based generation and a sizable 80% lower as compared to RFO based generation. However, we
    highlight that this long term solution involves a one‐time cost of conversion to coal and coal
    availability challenges. As per our estimates, the capital cost of conversion from gas to coal stands at
    US$464/kW, which excludes coal handling, storage and other infrastructure costs. In addition,
    conversion entails a suspension period of up to 48 months in the near term. Moreover, with regard
    to coal availability, while imported coal exposes the economy to price volatility, available local
    sources provide a unique opportunity for cheap power generation. In this regard, it is estimated that
    the Thar Desert has coal reserves of approximately 175.5bn tons, through which 20,000MW of
    electricity can be generated by 2019. While the explored Thar coal deposits are low in sulphur and
    ash content and coal burning comes with the cost of green house gases, technology is available today
    to harness the potential of Thar coal.

    Improving post crop harvest supply chain infrastructure: Despite contributing 21% to the total GDP
    of Pakistan and providing employment to 45% of the country’s labor force, the potential of Pakistan’s
    agriculture sector has yet to be completely harnessed due to a lack of proper post‐harvest supply
    chain infrastructure. For example, out of the total 10mn‐12mn tons of fruits and vegetables
    (~PkR48bn/~US$500mn in exports) produced annually, an estimated 30% of this produce is wasted in
    transit, post harvest to the market, specifically due to the lack of roads, storage and refrigeration
    facilities. We believe a fast track highway development program linking the untapped rural farming
    constituencies (Balochistan and KP) together with cold chain infrastructure establishment along the
    agriculture value chain is necessary to form the base of sustained agricultural growth going forward.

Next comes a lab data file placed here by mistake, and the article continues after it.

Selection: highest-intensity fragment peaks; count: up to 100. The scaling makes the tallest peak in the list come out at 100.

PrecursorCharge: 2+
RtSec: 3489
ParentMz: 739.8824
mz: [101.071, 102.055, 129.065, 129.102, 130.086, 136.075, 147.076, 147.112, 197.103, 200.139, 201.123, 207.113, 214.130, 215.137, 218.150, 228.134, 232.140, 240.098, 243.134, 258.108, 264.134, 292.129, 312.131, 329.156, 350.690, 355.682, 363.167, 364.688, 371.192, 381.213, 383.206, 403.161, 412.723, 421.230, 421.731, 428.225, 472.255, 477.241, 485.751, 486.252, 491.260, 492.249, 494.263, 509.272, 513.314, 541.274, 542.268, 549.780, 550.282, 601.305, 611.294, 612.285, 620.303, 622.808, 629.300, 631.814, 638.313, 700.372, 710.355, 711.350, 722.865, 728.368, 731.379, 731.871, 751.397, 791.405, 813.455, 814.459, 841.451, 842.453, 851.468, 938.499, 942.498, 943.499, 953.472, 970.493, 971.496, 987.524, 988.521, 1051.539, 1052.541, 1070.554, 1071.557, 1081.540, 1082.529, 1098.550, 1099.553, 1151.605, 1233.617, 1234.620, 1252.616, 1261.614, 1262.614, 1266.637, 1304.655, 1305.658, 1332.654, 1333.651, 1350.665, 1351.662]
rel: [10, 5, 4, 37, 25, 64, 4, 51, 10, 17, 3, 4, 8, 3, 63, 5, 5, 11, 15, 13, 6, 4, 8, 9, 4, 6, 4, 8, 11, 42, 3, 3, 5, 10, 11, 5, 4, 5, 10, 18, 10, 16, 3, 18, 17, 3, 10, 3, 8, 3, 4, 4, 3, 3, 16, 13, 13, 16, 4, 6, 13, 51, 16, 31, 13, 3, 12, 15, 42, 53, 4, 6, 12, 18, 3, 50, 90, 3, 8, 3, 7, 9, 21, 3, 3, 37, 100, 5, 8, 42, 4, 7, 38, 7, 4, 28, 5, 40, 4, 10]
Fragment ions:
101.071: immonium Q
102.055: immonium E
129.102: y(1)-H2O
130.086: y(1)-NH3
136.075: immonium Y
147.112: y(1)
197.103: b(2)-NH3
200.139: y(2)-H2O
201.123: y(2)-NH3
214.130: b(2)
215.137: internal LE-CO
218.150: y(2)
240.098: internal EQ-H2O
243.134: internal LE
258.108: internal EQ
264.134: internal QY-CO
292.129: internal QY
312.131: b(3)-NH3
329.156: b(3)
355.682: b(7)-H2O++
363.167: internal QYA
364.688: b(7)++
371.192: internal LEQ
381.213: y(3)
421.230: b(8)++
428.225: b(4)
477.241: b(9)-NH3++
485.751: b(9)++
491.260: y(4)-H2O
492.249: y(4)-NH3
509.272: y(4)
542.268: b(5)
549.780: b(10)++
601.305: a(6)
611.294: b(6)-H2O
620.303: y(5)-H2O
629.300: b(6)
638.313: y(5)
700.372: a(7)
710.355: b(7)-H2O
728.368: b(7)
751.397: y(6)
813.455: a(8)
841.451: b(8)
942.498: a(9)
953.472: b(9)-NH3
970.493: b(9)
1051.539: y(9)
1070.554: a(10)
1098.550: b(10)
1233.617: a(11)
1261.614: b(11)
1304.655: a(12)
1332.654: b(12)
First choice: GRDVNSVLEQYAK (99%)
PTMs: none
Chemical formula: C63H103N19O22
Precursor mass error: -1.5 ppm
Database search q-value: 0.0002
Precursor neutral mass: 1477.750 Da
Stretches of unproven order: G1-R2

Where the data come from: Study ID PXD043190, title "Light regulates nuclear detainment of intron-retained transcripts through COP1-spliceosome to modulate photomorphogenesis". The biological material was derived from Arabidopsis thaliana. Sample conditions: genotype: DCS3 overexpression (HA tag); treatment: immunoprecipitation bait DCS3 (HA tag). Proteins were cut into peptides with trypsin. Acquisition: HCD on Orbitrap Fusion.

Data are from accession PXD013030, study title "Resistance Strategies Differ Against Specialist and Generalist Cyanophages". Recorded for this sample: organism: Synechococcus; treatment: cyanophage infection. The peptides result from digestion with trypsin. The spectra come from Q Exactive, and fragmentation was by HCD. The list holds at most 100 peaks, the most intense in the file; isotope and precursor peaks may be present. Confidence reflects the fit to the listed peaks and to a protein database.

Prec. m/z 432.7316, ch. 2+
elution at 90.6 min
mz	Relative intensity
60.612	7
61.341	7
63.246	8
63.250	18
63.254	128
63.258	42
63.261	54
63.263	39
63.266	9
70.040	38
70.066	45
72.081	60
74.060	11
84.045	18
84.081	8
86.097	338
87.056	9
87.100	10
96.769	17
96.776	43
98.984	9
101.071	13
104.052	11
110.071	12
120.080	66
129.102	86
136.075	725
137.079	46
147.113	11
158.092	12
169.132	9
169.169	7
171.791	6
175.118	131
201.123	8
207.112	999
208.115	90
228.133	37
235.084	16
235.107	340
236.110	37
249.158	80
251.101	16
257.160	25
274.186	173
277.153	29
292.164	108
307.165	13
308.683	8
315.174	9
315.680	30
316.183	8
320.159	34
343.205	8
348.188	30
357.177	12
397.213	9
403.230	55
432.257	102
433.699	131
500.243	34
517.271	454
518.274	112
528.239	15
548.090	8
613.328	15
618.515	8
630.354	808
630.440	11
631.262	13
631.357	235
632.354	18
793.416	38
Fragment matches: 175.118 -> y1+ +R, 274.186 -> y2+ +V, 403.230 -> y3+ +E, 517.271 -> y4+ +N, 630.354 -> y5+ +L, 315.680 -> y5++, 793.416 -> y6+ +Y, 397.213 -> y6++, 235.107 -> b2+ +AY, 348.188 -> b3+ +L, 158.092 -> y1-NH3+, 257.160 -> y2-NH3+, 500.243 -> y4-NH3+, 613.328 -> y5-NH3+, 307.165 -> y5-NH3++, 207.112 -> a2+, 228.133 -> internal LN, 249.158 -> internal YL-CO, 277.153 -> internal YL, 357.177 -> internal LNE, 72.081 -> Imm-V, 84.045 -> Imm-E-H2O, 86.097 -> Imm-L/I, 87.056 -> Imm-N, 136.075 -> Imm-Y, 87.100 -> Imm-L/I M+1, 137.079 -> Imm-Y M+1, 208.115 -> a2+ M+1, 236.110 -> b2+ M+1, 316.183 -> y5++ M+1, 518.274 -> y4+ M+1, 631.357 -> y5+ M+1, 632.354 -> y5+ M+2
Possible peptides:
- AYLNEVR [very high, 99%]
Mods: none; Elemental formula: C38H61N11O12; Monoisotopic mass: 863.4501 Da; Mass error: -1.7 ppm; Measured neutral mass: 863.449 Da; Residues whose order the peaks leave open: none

Improving governance: We emphasize that our intention here is not to highlight inefficiencies of
    particular governments but instead concentrate on the importance of addressing long term
    structural issues instead of implementing short‐term fire fighting techniques to address immediate
    problems. The following analysis is only to obtain a broad overview of the cost of weak governance
    and does not include losses incurred by other public sector corporations in aviation, gas distribution,
    power generation and distribution, steel, engineering works, et cetera.

    Statistically speaking, as a proxy, the cost of weak governance can be estimated by analyzing the
    performance vs. support provided to Public Sector Enterprises (PSEs) and public sector commercial
    banks (PSCBs). Looking through the lens of an administrator, the amount of support rendered to the
    eight PSEs viz. 1) Water and Power Development Authority (WAPDA), 2) Pakistan International
    Airlines (PIA), 3) Pakistan Railways (PR), 4) Pakistan Steel (PS), 5) National Highway Authority (NHA),
    6) Pakistan Agriculture Storage and Services Corporation (PASSCO), 7) Trading Corporation of
    Pakistan (TCP) and 8) Utility Stores Corporation (USC) in the form of subsidies and loans continue to
    put a strain on the economy by resulting in destabilizing national budgets and overrunning
    expenditures. Historically, lack of political will, red tape, bureaucratic hurdles and labor unions of the
    Public Sector Enterprises (PSEs) have strongly opposed a complete overhaul of PSEs. Poor
    governance has resulted in an inefficient value chain by reducing productivity and raising transaction
    costs. While we find encouragement from the present political commitment regarding the welfare of
    the PSEs and their impact on Pakistan’s economy, we underline the importance of overdue reforms

    like complete hierarchical restructuring, privatization, public‐private partnerships to plug the drain in
    national resources.
    **********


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    #3
    Mansoor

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    Pakistan’s Economy 2013
    The single-digit inflation and discount rate came as a breather to the corporate sector while deteriorating fiscal account remains one big issue. Not only these two indicators, but also the slowdown in gov't borrowing made 1HFY13 worth an applause. However, 2HFY13 remains critical as gov't borrowing takes a U-turn, which is expected to cap investor excitements. We expect CPI to remain below 9%, contained well against full-year target of 9.5%. Further, with the realization of flows from the US under the CSF umbrella, we estimate CAD to be around 1% of GDP in FY13, which would be quite manageable keeping other smaller flows in perspective. What actually is threatening for the overall BoP, and thus for PKR, is the debt servicing portion, with the repayment due to IMF left around ~ USD 1.7bn in 2HFY13. Inflows worth USD 1-1.5bn and outflows worth USD 3bn should plunge Forex reserves at around USD 12.5bn end of FY13. Already frail, PKR is expected to further weaken against USD, we incorporate an 8.5% total hit during FY13.